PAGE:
I remember one spring when my family first moved into the house in which we currently live. The backyard was a blanket of yellow dandelions. I absolutely hated it.
One Saturday morning, as I was planning to treat the lawn to get rid of the weeds, our 5-year-old Caroline gazed intently out the window. I wasn’t immediately sure what she was looking at, but then it became obvious as she said in the most innocent and exuberant voice, “Those are the most beautiful flowers I have ever seen, Daddy!”
I was completely and utterly caught off guard. Caroline was exactly right. Why did I not see it that way myself? How could I have been looking at something so unimaginably and miraculously beautiful the entire time, but yet been so viscerally disgusted by the sight of it?
Unlike me, Caroline had not accumulated years and years of baggage that influenced and shaped how she viewed the world, or how she was experiencing her young life. Caroline was able to see a world surprising her with the blessing of tiny, yellow flowers in her very own yard. She could see beauty clearly with the eyes of her heart, while my distorted lenses saw nothing but a hideous curse that had to be dealt with.
Maybe that’s why most children have an easier time finding those places where heaven and earth overlap, where they experience perfect freedom and perfect love, because they are not so battle-torn and war-weary. They still have eyes that are open wide and that can still clearly see the world without the fractured lenses that distort how we see people, situations and the world around us.
The truth is that children are still open to the possibility of awe and wonder, the inherent goodness in all people and things, and the sense that the only moment that matters is the one they are living in at that exact moment.
It’s no wonder Jesus said unless we all become like little children we will never get to experience this great embrace of heaven and earth; we will never be able to presently enter into the perfect freedom and perfect love of God. Becoming like a child opens our hearts and awakens our lives to awe and wonder, allows us to rediscover the inherent goodness in all people and things, and births in us a sense that the only moment that matters is this moment right now.
But is this really even possible?
It’s certainly one thing to be told that each day is grace, full of opportunity, and an invitation into something so much greater, but quite another to actually be able to enter into that kind of life. Sure, the dandelion story is beautiful and it is a really nice sentiment, but there is simply too much wreckage and too much heartache around us for that kind of unrealistic idealism. I get it.
But while we hold together the tension of smiles and tears, the tension of joy and pain, the tension of celebration and mourning, the tension of happiness and sadness, the tension of life and death, we are still, even now, being wholly embraced and completely enveloped in the perfect love of God through it all.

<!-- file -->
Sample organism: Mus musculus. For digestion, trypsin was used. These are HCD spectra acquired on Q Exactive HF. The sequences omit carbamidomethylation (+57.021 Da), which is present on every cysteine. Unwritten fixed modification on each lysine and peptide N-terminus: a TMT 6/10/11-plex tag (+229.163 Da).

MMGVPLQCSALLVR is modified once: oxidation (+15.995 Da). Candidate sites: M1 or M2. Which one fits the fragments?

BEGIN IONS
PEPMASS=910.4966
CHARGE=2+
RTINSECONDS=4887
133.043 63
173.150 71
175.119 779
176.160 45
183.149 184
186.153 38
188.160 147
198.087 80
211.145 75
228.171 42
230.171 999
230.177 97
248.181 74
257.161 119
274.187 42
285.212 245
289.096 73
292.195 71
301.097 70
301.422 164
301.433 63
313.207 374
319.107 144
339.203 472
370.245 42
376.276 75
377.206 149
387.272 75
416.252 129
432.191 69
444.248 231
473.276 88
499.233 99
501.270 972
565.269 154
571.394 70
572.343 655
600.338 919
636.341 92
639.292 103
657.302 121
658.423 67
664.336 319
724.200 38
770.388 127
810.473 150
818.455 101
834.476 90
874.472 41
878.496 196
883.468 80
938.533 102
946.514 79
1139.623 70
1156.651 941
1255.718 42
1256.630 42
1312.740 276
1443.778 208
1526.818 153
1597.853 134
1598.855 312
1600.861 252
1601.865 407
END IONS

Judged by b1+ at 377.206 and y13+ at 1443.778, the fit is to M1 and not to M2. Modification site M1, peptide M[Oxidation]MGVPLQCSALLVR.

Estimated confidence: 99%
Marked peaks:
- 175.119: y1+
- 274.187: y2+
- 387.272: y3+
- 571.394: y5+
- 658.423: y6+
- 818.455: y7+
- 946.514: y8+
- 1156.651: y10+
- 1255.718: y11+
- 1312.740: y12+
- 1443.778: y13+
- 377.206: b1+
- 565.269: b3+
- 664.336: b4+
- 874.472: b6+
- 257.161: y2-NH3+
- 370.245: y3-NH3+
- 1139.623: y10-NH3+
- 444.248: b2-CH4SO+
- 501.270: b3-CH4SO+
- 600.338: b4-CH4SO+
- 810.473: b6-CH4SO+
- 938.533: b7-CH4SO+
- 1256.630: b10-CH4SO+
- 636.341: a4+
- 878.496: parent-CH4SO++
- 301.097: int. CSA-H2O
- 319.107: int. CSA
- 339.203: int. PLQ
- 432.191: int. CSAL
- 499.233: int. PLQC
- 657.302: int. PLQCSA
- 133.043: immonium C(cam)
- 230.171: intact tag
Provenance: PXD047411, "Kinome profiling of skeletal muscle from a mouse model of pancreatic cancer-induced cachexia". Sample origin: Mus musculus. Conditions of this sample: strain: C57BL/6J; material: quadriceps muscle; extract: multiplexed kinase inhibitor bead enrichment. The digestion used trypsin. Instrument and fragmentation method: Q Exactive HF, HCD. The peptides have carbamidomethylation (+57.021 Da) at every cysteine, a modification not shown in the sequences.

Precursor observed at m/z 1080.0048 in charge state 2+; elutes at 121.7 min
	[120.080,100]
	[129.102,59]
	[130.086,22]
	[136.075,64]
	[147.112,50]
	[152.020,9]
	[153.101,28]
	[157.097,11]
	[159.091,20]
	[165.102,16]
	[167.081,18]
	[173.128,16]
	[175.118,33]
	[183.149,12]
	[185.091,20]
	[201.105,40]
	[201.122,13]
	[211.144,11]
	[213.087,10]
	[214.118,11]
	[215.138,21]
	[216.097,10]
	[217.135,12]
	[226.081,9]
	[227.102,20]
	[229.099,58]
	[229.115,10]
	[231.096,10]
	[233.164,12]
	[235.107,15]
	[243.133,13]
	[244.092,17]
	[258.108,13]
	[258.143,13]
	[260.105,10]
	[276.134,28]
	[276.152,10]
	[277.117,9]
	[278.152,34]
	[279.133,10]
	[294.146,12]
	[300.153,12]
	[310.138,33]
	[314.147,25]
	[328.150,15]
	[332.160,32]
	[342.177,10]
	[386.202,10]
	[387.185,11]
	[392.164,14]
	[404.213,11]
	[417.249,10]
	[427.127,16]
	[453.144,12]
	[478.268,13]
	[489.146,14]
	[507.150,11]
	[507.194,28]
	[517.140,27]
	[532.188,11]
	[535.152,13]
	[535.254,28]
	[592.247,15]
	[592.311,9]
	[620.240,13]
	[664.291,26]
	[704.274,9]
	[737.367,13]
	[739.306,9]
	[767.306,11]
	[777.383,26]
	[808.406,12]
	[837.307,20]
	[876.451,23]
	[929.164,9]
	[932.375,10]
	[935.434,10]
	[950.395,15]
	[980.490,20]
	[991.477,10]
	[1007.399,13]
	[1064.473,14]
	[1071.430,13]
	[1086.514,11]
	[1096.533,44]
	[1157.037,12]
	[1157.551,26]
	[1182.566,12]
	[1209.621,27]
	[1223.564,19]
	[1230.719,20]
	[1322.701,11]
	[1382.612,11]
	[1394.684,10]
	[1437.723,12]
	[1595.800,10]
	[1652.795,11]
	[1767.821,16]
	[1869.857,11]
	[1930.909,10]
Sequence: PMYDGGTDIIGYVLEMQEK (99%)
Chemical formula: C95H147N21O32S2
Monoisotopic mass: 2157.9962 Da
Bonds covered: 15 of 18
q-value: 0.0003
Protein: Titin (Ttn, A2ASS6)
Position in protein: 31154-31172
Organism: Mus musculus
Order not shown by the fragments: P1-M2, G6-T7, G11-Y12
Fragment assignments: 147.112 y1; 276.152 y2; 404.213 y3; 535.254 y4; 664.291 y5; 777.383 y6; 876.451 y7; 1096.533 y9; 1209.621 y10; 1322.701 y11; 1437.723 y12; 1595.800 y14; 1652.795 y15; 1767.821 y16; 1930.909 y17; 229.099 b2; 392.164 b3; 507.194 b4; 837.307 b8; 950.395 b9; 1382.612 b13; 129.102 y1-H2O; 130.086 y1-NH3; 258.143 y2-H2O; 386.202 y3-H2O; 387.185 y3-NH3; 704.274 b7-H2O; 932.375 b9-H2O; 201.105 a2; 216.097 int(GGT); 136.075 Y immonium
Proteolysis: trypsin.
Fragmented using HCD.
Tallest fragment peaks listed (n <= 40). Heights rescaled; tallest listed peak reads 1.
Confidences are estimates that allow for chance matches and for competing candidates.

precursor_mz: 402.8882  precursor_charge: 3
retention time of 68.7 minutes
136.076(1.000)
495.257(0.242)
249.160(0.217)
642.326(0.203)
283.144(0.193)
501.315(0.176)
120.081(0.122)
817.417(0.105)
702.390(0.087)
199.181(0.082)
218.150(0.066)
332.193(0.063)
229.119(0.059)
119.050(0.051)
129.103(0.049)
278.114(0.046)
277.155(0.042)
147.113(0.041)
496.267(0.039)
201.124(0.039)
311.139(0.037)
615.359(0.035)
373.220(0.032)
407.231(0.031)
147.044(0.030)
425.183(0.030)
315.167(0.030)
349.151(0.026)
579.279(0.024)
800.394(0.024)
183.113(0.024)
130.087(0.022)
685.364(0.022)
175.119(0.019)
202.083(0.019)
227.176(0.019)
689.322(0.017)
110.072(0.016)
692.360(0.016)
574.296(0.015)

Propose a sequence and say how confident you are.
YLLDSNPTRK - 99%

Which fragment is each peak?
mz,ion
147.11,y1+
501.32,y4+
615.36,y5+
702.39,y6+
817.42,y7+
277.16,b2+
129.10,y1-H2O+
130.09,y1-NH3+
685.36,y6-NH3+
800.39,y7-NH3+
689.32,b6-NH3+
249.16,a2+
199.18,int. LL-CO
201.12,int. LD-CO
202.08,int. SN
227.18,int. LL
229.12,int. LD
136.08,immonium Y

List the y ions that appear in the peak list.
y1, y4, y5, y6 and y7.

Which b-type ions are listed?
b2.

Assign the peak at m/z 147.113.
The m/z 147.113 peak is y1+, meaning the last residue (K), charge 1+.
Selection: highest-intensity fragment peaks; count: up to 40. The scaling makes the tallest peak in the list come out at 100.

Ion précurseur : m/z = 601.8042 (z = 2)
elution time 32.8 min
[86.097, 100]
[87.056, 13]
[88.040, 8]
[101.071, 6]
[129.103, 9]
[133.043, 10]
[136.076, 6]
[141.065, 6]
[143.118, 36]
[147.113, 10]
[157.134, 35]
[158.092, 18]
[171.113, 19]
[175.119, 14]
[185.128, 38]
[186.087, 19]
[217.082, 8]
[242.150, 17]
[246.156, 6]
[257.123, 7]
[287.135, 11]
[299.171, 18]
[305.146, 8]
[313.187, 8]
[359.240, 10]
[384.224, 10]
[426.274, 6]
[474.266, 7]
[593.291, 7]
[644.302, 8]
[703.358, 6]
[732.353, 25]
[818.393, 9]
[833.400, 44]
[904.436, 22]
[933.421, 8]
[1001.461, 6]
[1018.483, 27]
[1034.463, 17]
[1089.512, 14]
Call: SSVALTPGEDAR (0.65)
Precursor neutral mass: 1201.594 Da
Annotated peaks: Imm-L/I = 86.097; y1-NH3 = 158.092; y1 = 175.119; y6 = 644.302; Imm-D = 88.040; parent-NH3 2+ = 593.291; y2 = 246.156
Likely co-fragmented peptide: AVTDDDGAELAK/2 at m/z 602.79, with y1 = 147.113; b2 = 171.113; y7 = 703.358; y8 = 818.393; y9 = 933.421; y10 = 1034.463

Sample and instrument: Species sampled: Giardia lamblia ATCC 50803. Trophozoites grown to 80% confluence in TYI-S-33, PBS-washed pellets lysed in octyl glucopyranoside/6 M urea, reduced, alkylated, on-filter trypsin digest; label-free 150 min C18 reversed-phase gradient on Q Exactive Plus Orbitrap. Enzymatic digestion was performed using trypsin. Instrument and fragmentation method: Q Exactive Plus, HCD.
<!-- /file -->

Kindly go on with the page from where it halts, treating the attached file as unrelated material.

We live in a world that explodes with great artistry and creativity. It is a world that offers limitless freedom and opportunity. It is a world that flows with the greatest expressions of love and goodness. It is a world with incomparable life and beauty. And we have been invited, to not just see it with new eyes, but begin living in it presently and then helping others see it and experience it as well.
A few weeks ago, my 4-year-old son and I went on our first overnight backpacking adventure. This trip with Will was important to me because I wanted it to be a good experience for him the first time out.
We drove an hour away from our house and ended up in the Hoosier National Forest in south-central Indiana. This area is beautifully wooded and hilly and perfect for a first-timer. I could tell that Will was excited based on how much he talked for the entire hour that it took us to drive there. He peppered me with one million, 4-year-old questions that ranged from what we were going to eat to how we were going to brush our teeth. He was so pumped.
When we pulled into the parking area he was already out of his car seat and standing by the car in wild excitement. He put on his jacket and asked me to help him with his backpack. I helped him and then put on my own backpack. We were off. It was a cool spring evening, not quite sunset, and everything was exploding to life around us. It was absolutely perfect. Will knew it as well.
Every 30 seconds for the next hour, Will kept yelling out, “For heaven’s sake! This is soooo awesome! For heaven’s sake! This is soooo awesome!”
Leave it to a child to size up nature’s beauty and perfectly sum it up in words that not only they, but everyone else can also grasp.
Brandon Andress of Columbus is a former local church leader and a contributor to the online Outside the Walls blog. He can be reached at his website, brandonandress.com.